I regret not thinking about this discrepancy during my time at Hopkins. I thought all that battling  racism meant agitating for the end of apartheid in South Africa by pressuring Johns Hopkins University to divest its stock portfolio. I didn’t think about the informal apartheid in Baltimore that sent white kids to private schools, lest they go to the “terrible” public schools. I was aware that the university was set on land that had originally been a plantation owned by wealthy Catholics, John and Harriot Carroll. The plantation house was a small museum on campus; the fact was not hidden. These days, there are markers throughout the campus pointing out more of its slave history, including where the slave cabins once lay. 


Homewood House Museum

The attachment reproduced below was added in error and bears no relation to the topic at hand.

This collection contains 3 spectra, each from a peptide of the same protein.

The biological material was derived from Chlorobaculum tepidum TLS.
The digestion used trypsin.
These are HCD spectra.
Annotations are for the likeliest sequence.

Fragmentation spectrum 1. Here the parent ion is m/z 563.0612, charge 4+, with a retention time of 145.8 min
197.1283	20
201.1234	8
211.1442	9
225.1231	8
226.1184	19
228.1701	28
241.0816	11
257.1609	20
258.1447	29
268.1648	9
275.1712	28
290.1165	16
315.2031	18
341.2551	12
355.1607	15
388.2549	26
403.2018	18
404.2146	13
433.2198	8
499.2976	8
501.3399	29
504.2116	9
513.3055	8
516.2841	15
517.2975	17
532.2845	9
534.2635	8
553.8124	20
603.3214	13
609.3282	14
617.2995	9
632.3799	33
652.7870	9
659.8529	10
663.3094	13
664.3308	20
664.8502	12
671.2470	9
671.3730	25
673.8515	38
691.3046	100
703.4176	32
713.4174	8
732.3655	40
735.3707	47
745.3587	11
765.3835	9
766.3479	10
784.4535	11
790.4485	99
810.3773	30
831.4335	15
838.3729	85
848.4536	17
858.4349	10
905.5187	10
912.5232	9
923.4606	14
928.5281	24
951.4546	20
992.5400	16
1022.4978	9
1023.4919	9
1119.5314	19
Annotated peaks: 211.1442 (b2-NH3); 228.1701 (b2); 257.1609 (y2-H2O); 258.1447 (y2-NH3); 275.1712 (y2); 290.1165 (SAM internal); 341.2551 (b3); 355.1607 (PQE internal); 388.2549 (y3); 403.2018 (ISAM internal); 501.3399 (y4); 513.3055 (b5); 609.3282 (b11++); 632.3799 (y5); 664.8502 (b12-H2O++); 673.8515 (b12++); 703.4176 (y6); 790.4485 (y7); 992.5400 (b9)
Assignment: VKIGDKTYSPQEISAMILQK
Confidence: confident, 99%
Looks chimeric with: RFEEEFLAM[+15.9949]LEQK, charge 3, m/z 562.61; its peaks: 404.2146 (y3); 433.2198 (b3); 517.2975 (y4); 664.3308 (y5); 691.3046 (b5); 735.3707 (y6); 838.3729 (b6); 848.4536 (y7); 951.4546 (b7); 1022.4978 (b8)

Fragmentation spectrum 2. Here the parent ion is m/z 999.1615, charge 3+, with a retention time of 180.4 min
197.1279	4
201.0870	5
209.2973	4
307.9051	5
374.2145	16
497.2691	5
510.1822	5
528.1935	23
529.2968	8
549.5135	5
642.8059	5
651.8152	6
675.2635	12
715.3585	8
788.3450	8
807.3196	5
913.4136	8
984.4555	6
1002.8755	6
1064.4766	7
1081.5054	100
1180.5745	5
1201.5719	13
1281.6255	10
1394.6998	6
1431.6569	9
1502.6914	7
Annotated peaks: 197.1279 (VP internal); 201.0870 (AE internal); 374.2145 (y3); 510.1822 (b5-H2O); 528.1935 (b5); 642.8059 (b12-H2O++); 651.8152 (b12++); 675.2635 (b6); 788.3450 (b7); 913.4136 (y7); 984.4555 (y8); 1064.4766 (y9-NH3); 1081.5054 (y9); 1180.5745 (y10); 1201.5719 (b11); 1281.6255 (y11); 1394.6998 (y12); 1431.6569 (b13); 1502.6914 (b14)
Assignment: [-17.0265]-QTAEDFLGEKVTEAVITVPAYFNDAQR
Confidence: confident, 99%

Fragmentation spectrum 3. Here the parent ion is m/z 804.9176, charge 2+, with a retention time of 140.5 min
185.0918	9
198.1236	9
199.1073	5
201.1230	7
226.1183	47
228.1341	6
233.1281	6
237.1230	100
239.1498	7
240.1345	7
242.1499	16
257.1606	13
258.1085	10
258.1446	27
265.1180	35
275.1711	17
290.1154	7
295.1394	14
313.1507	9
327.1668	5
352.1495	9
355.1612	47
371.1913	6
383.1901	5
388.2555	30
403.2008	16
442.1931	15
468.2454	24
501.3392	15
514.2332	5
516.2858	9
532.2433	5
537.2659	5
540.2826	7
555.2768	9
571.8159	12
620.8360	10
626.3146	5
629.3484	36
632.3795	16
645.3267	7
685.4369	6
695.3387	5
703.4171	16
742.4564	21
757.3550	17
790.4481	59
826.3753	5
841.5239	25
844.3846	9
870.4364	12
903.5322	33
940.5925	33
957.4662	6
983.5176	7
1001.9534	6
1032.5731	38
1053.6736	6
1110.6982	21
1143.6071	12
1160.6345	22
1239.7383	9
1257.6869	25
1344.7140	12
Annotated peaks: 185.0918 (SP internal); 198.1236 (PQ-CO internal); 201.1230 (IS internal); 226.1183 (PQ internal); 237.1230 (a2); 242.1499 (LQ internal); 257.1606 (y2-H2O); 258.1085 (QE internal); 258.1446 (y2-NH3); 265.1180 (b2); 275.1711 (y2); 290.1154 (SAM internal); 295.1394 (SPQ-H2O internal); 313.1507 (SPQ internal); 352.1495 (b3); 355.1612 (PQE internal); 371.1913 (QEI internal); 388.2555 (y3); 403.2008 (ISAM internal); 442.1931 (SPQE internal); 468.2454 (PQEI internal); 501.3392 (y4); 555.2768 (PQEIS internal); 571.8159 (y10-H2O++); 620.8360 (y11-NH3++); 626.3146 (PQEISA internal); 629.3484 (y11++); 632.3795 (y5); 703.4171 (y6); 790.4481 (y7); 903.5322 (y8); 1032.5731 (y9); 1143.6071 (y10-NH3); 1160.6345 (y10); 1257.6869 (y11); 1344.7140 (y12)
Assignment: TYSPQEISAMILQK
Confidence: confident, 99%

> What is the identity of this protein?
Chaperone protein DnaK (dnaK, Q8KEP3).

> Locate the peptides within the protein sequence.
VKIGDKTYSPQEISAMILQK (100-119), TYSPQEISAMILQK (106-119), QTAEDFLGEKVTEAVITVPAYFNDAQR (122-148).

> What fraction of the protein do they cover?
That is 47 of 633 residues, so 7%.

I still come to campus regularly; and when the Hopkins library is open to the public, I’m usually there weekly, writing quietly away in the place where I first dreamt dreams of writing novels and articles.  My academic advisor, Bob Arellano, shaped my life trajectory by insisting I apply for an internship at the Baltimore Evening Sun. My junior year internship at the paper led to a Sunday work shift my senior year, and a full-time job after graduation. Although though the paper’s editorial workforce was majority white, I worked alongside many Black reporters, most of them University of Maryland journalism graduates. During this era, when the Baltimore Sun Company was privately owned by the Abell family, it was committed to building out a reporting force that mirrored the diversity of the city--which was 54.8 percent Black in 1980, and about 59 percent black in 1990. The friendships I built over five years in that newsroom endure to this day—and I know that the diversity project was not just good for the city, it was joyful for me as a person. I should note that my friends did not complain to me about racist behavior toward them at college and on the job. Decades later, I was to hear some of these stories. Why didn't they tell me then? I did not grow up marked as the descendent of slaves. I would not be able to understand, and how could I possible effect change?